However, the granting of the protected religious minority (ahl al-dhimma) status by the law, which accorded autonomous legal status to the minority, was deduced from an ideological standpoint of the superiority of the Muslim community. There was no acknowledgement of the Qur’anic monotheistic egalitarianism in dealing with the Christians and the Jews of the empire. Lurking behind the concept of the ahl al-dhimma was the supersessionist theology of the Muslim scholars in which the only form of monotheism was the religion of Islam. Moreover, because of this theological conviction, the institutional recognition of these subject peoples as spiritually and morally inferior religious communities became one of the major factors in obstructing the integrating objects and situations that would have gradually led to the creation of an egalitarian civil society in the Muslim world.

The majority of the discriminatory rulings against non-Muslims, it must be pointed out, were derived by reference to the juristic principle that “averting causes of corruption has precedence over bringing about that which has benefit” (dar`‘u al-mafa>sid muqaddam ` ‘ala jalb al-mas}a>lih}). This and other similar juristic principles were designed to regulate inter-human relationships in the law and were more than often invoked to curb the rights of minorities to function as full citizens in Muslim societies.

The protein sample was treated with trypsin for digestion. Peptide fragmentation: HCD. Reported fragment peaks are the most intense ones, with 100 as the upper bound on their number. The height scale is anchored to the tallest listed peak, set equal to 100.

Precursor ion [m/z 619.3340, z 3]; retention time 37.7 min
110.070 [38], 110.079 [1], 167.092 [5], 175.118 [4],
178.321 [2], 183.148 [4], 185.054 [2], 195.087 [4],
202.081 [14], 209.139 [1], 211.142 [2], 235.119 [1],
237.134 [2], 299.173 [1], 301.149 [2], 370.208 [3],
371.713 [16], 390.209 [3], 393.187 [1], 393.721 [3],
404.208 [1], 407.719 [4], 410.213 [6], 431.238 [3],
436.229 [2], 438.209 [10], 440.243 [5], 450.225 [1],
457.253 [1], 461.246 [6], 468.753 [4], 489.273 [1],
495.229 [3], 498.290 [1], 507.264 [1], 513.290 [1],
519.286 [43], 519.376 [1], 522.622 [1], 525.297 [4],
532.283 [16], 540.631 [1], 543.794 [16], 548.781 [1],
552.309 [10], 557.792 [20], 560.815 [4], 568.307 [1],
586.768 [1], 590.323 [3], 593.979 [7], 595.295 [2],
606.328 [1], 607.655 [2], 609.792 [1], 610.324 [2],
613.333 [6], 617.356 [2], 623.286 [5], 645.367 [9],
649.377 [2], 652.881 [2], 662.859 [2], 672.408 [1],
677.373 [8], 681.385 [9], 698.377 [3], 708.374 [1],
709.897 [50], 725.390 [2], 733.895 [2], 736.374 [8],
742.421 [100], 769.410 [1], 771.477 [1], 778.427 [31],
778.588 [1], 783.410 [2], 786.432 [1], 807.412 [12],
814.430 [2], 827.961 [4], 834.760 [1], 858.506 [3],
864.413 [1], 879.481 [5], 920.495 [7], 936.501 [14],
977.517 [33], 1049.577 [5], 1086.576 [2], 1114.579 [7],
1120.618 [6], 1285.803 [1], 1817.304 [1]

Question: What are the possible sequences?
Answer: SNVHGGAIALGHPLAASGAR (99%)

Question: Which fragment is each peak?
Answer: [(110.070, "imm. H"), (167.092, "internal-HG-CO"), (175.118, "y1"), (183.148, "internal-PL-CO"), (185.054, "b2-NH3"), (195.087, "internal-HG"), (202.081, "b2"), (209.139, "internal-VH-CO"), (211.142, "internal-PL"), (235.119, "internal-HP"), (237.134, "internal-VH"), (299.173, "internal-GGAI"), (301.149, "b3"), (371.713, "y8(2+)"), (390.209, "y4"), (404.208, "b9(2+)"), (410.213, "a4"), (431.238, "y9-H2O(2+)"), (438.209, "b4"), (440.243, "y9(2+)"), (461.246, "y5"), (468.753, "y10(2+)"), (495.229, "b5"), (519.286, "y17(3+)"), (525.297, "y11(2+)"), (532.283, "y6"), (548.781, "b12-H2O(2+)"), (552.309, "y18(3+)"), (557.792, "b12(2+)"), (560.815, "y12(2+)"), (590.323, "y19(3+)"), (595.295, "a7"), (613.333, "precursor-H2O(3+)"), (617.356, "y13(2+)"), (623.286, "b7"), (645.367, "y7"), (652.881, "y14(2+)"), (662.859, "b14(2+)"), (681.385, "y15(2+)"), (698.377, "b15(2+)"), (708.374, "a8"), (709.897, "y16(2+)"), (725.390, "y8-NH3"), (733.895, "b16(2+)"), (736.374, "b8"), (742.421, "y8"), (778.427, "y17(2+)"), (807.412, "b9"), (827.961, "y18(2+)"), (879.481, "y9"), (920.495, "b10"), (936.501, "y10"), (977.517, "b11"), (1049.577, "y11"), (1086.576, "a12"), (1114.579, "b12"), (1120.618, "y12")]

The supersessionist theology notwithstanding, a cursory glance at the juridical decisions made in relation to the followers of other monotheistic faiths indicates that, relatively speaking, Muslim jurists succeeded in pursuing the Qur’anic impulse towards asserting individual rights of all the followers of the Abrahamic traditions on the basis of God-centered equality. And, although Muslims retained wide authority in the society laws were enacted to give minorities unprecedented respect and protection in the Muslim polity.

Concluding Remarks

Let me conclude by saying that Kita>b al-jiha>d (The Book on Jiha>d) section of the juridical corpus continues to exercise enormous influence in the way Muslim world conceives its relation with the non-Muslim “other.” One can hardly ignore the implications of the religious statements contained in the legal rulings and the widely circulated traditions in the formulation of policies affecting Muslim non-Muslim relations. Kitab al-jiha>d in any work on Islamic law is a key to our understanding of the way in which Muslim community related itself to the world at large, including to the tolerated minorities within its own borders. If anything, it is the rationalization of jiha>d in the jurisprudence that demonstrates the interaction between theology and politics in its most clear contours. In the final analysis, no comprehension of Christian-Muslim or Jewish-Muslim relations is possible without adequate understanding of the theology of supersession and its impact upon the Muslim treatment of its religious minorities. Recognition of religious pluralism in Islam has always been determined either by absolutist or relative claim of Islam being the “only” accepted way. And, it is the Muslim jurists who have allowed one or the other interpretation to prevail, depending on their evaluation of the perceived threat to Islam and its peoples.